I've been posting on Instagram some of my results from playing around with dyeing yarn. I think I can say with confidence many of us who are knitters also love to dabble in other crafts like sewing, jewelry making, ceramics, etc. I'm sure I'm not alone in my desire to learn all the things! For some reason I couldn't get dyeing out of my head so I had to satisfy the urge and give it a try. It might be because I'm surrounded by artists like Hope, who works in the shop and is constantly working on something new (like our Macrame class!), and Sarah Eichhorn, who teaches natural dyeing and also our upcoming Shibori class. These two are so inspiring!
I thought it would be interesting to document my process to those of you who are also interested in giving yarn dyeing a try.
In the future, I would love to do an in depth post on the techniques I've been using and what I've found works for me. I am definitely not a professional dyer and I give those that do it regularly SO much credit! It is certainly fun but I fully believe it is also quite an art form as well.
I've been using acid dyes from Dharma Trading Co which are fairly easy to use and come in a variety of rich colors. The yarn was a superwash wool that was also easy to work with. More on the tools later! Let's look at some of the results!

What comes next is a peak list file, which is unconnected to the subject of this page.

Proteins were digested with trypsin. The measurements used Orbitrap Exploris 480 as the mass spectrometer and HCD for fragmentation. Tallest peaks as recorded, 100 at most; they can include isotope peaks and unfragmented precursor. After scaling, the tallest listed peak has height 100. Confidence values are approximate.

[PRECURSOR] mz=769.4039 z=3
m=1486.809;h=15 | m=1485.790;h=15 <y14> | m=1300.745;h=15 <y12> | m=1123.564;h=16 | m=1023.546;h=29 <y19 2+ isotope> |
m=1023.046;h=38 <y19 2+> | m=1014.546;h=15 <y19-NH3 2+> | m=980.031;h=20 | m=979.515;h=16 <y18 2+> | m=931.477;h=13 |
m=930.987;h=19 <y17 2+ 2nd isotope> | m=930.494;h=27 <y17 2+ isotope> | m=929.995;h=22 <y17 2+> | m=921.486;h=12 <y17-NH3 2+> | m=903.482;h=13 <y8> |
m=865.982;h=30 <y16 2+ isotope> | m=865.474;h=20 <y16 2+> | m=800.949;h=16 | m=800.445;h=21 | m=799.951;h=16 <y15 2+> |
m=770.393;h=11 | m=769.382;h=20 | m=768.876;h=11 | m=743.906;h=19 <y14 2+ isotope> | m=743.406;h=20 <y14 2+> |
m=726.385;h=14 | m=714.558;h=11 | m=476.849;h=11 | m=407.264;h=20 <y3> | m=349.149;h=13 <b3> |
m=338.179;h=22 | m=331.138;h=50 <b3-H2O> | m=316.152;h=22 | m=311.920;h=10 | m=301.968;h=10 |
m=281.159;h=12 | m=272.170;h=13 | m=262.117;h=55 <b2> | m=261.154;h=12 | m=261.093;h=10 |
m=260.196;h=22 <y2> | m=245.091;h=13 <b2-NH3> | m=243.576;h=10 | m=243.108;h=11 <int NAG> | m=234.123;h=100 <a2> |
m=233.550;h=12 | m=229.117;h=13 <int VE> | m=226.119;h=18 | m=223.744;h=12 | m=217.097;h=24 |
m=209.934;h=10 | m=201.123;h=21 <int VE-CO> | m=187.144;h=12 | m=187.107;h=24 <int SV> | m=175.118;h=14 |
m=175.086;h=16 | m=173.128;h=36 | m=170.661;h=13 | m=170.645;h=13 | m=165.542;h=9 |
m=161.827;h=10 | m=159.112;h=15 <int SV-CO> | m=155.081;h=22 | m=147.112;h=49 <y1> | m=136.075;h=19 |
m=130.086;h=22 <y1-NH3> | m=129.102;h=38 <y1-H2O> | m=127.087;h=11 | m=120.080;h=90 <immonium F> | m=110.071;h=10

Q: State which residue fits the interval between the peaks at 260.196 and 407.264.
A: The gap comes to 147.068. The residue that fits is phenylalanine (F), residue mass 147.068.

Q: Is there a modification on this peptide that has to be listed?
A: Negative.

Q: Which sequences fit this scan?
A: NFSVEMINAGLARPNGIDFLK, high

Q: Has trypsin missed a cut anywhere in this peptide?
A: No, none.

These were my first babies! The first and fourth one from the left I attempted to do a solid variegated yarn and they turned out pretty great. My friend Britney, an avid sock knitter, is using the blue on her latest pair. I have to admit it's super fun to see yarn I dyed being worked up into a finished product.
The purple one from my first batch wasn't terrible but it was not quite what I was shooting for. Both of the orange colored yarns were, in my opinion, quite muddy and definitely different than I was expecting!
On to round two because of course I was instantly hooked...
These four skeins are the worst of the bunch. I've discovered the darker or bolder colors (the orange and the purple) are difficult for me, a newbie, to work with. The colors that resulted aren't appealing to me. They turned out very muddy, and I don't think I used enough citric acid for the color to completely soak in.
Speckles are so hot right now! These were the best of the bunch! I think I got my ratio of heat and citric acid right. Next I need to work on controlling the speckle. There are some spots that got very dense with dye.
I got cocky and tried a non-superwash wool. The green skein on the right isn't terrible but the orange on the left...again I found the color to act unpredictably and turn muddy in some spots and I accidentally felted the fiber a bit...oops!
If you're interested in following my dye journey and learning how to do it yourself, I hope you'll follow along! Future posts will include the tools I've used, techniques, and resources. I've also been itching to learn how to whittle...maybe that will be next? Hmmm. What craft have you been itching to try?